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U got the look: Heck-a-slammin’ IEMs from Noble Audio

  • “A studio is an absolute labyrinth of possibilities — this is why records take so long to make because there are millions of permutations of things you can do. The most useful thing you can do is to get rid of some of those options before you start.”

    That’s Brian Eno on how near-infinite possibilities can stifle creativity in the studio. For an IEM manufacturer, creative restrictions come built into the product’s design. Each earpiece must fit inside the auditory canal. That means no more than a single dynamic driver.

    For a multiple driver design the IEM manufacturer turns to the smaller, more efficient balance armature type, largely sourced from the two major game players Knowles and Sunion. In this video, Karl Cartwright of Westone gives an easily digestible, teacher-style explanation of how BA drivers work. For a slicker overview, see a Knowles-produced video here.

    More isn’t always better. Like its single driver cousin in loudspeaker land, a single BA-d IEM requires no crossover filter network and more readily channels an undeniable purity that a technically superior multi-driver solution might struggle to match.

    The limitation of the single BA design is bandwidth; each driver can manage a only specific portion of the frequency range. That means compromises on treble or bass. Multi-driver solutions allow for superior frequency extension and more flexible voicing.


    The broadly accepted maximum number of BA drivers to comfortably fit into an IEM ear-shell is presently pegged at twelve. So if you’re in the increasingly crowded IEM business, how to make your IEM line stand out from the competition?

    For Noble Audio, it’s not just a game of high-end SQ but also look and feel. The Santa Barbara HQ-d company occupied the biggest booth by far at CanJam SoCal 2016 and could be seen touting their all-new universal IEM line whose colourful two-part construction makes its own introductions.

    Essentially an extension of the Kaiser 10U’s overhaul introduced at the Fujiya Avic headphone festival in Tokyo last year, gone are the acrylic shells of yore, replaced by “high-grade aluminium end-caps” and “composite bodies”, all of which are “hand-assembled in the USA”, according to co-owner Brannan Mason.

    Mason talks to my CanJam camera here:

    New materials necessitated re-voicing (by other co-owner Dr John Moulton) and, in some cases, renaming. Noble’s new universal range now tumbles down as follows:

    At the entry level we have Trident (US$399), a 3 x BA but given the smallest of nudges in the bass and top end. Next up the ladder, Savanna (US$499): a 4 x BA and aimed squarely at nailing the transparency and avidity of acoustic music.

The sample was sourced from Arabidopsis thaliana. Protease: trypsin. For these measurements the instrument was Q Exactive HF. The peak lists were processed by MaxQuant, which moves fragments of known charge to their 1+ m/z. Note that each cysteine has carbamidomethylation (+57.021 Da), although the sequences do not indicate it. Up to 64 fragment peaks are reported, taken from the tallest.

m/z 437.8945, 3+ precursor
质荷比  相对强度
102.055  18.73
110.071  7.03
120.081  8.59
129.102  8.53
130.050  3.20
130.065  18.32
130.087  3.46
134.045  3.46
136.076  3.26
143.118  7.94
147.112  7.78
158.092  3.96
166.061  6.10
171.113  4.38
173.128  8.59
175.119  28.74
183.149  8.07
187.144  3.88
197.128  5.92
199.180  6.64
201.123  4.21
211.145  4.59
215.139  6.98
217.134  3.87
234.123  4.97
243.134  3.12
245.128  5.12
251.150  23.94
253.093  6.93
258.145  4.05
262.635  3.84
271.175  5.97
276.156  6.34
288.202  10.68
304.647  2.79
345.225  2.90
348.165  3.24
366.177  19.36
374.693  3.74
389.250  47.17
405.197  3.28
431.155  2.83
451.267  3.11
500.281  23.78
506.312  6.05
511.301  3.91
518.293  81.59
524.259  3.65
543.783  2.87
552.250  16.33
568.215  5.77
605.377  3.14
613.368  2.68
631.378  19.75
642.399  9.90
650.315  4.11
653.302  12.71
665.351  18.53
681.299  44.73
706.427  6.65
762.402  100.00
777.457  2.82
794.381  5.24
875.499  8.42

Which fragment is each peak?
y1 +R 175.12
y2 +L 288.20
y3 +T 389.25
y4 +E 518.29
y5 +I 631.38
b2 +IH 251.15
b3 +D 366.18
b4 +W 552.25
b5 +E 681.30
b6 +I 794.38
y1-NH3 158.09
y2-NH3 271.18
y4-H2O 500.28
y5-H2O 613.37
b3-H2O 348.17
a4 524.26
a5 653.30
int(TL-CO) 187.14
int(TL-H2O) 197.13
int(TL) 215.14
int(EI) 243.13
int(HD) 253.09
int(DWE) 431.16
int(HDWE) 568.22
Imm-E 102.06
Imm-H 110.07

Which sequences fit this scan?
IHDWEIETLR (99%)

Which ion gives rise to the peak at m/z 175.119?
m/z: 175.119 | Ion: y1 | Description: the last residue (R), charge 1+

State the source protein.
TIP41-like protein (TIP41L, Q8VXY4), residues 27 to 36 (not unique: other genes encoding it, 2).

Listen to bass heavy music like trap and dubstep? You’ll wanna consider the 5 x BA Dulce Bass (US$699). Dulce is Italian Latin for ‘sweet’. Top of the line but below the Kaiser 10U sits another all-rounder: the 6 x BA Django (US$999).

    Custom options exist for acrylic, silicon and 3D printed versions for most of these new models but expect to stump up a few extra hundred bucks for the privilege.


    However, piggy in the middle is also odd one out. The Savant (US$599) has been knocking around in Noble’s range for a year already with the number of BA drivers remaining undisclosed by the manufacturer and voiced as a multi-genre all-rounder.

    This is where aesthetic considerations head skyward. Savant joins the Kaiser 10 as part of the company’s “showy flourish” – Prestige. Instead of being injection moulded or 3D-printed, Noble’s Prestige finishes are crafted from solid blocks of material. Take a flick through their look-book or click to Noble’s Instagram and tell me these aren’t some of the most visually arresting IEMs in the world today. Stifled creativity just doesn’t get a look in.

    Contrary to a coupla interviewees in this Knowles video, it’s not only sound that matters. Headphones are a form of audio clothing. Earphones are worn like jewellery. From the new universal range to Prestige finishes, it’s screamingly obvious that the look and feel of IEMs matters just as much as their sound to this Californian company. That makes them very much – and quite literally – the ones to watch in the IEM world.

    Further information: Noble Audio


    Written by John

    John currently lives in Berlin where he creates videos and podcasts for Darko.Audio. He has previously contributed to 6moons, TONEAudio, AudioStream and Stereophile.

    Darko.Audio is a member of EISA.

    Follow John on YouTube or Instagram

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